Alpacas are also more efficient than goats. An alpaca drinks less water than a goat and can have enough wool for four or five garments per year; but twenty goats are needed to produce what a single alpaca does.

Are alpacas and llamas the same?

I was always wondering what differences has one camelid from another… and I finally understood!

Would you like to discover it as well? The group of camelid animals is vast; just look at its members: dromedary camels, Bactrian camels, wild Bactrian camels, llamas, alpacas, vicuñas, and guanacos.

Camelids are large, strictly herbivorous animals with slender necks and long legs. The musculature of the hind limbs differs from those of other ungulates in that the legs are attached to the body only at the top of the thigh, rather than attached by skin and muscle from the knee upwards. Because of this, camelids have to lie down by resting on their knees with their legs tucked underneath their bodies.

They have three-chambered stomachs, rather than four-chambered ones; their upper lips are split in two, with each part separately mobile; and, uniquely among mammals, their red blood cells are elliptical.

Camelids do not have hooves, rather they have two-toed feet with toenails and soft foot pads. Most of the weight of the animal rests on these tough, leathery sole pads. The South American camelids, adapted to steep and rocky terrain, can move the pads on their toes to maintain grip.

Camelids are behaviourally similar in many ways, including their walking gait, in which both legs on the same side are moved simultaneously. The consequent swaying motion of camelids large enough for human beings to ride is legendary.

Dromedary camels, Bactrian camels, llamas and alpacas are all induced ovulators.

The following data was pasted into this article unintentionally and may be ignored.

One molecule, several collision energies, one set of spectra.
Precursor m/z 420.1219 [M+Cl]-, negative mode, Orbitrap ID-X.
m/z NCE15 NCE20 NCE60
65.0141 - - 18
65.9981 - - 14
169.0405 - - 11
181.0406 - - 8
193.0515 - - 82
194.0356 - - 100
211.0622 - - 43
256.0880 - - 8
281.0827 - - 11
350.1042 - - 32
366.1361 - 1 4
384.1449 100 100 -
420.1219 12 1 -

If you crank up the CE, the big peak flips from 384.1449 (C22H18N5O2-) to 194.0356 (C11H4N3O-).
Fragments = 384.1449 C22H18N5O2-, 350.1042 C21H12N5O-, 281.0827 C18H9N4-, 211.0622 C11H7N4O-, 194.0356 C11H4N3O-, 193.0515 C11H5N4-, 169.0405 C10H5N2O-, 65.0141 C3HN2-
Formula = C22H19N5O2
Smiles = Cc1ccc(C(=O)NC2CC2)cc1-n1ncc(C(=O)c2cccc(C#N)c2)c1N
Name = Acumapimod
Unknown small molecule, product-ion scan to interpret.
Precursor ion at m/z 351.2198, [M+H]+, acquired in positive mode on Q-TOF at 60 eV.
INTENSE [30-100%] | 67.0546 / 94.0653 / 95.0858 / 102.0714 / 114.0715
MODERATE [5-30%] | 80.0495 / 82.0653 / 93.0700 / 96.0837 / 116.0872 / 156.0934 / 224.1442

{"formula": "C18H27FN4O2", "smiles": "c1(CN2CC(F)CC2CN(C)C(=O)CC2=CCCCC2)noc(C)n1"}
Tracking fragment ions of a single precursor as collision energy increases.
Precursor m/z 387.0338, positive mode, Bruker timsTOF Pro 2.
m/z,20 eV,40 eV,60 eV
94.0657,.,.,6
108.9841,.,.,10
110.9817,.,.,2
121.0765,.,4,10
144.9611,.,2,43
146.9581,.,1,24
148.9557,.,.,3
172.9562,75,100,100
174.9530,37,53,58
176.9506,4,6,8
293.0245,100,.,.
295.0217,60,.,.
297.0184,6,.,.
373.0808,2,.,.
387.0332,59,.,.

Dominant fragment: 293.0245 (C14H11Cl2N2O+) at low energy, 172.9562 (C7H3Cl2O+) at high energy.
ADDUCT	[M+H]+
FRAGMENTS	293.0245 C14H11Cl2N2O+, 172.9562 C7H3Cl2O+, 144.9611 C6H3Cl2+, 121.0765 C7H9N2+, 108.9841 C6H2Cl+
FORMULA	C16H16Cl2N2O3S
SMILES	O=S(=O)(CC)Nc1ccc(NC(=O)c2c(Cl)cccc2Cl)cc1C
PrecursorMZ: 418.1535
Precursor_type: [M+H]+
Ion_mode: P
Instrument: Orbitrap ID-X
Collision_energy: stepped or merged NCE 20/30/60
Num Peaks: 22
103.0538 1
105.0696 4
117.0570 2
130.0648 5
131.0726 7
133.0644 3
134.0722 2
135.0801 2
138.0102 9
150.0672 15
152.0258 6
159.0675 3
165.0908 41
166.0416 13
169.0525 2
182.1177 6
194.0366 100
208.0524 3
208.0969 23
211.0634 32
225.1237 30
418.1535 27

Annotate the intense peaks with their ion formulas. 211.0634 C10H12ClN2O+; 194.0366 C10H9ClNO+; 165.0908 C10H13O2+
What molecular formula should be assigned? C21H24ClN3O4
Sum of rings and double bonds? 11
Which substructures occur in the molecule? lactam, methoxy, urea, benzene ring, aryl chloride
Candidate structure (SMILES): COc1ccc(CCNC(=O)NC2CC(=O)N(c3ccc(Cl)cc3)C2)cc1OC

The three Afro-Asian camel species have developed extensive adaptations to their lives in harsh, near-waterless environments. Wild populations of the Bactrian camel are even able to drink brackish water, and some herds live in nuclear test areas.

Bactrian camel: Central Asia (entirely domesticated)
Wild Bactrian camel: Central Asia (entirely wild)
Dromedary or Arabian camel: South Asia and Middle East (entirely domesticated)
Llama: domestic form of guanaco.
Guanaco: South America.
Huacaya Alpaca: domestic form of vicuña.
Suri Alpaca: domestic form of vicuña.
Vicuña: South American Andes.

Can you identify each camelid on the picture? Which is your favourite one?

„Alpacas: The Gold of the Andes“

If you like soft, cosy and natural wool in winter… You will definitely love alpaca wool! Compared to other wools and fabrics on the market, the alpaca has many advantages.

It is pleasant to the touch, much warmer than traditional sheep wool, even being extremely fine. Alpaca is also silky and comfortable… and best of all, no chemicals that attack your body and the environment.

Since alpacas can only be shorn about once every three years, their wool is very rare and thus extremely valuable. The product of this very first shearing of the animal is called „Baby Alpaca“ and occurs only once.

Alpacas are able to develop this special fiber because of their environmental conditions: they are found on the Andes, where many live over 3000 meters altitude.

What makes alpaca so special?

Vicuña and alpaca wool are considered as the most luxurious and finest wool in the world. A list with the reasons why alpaca is so special: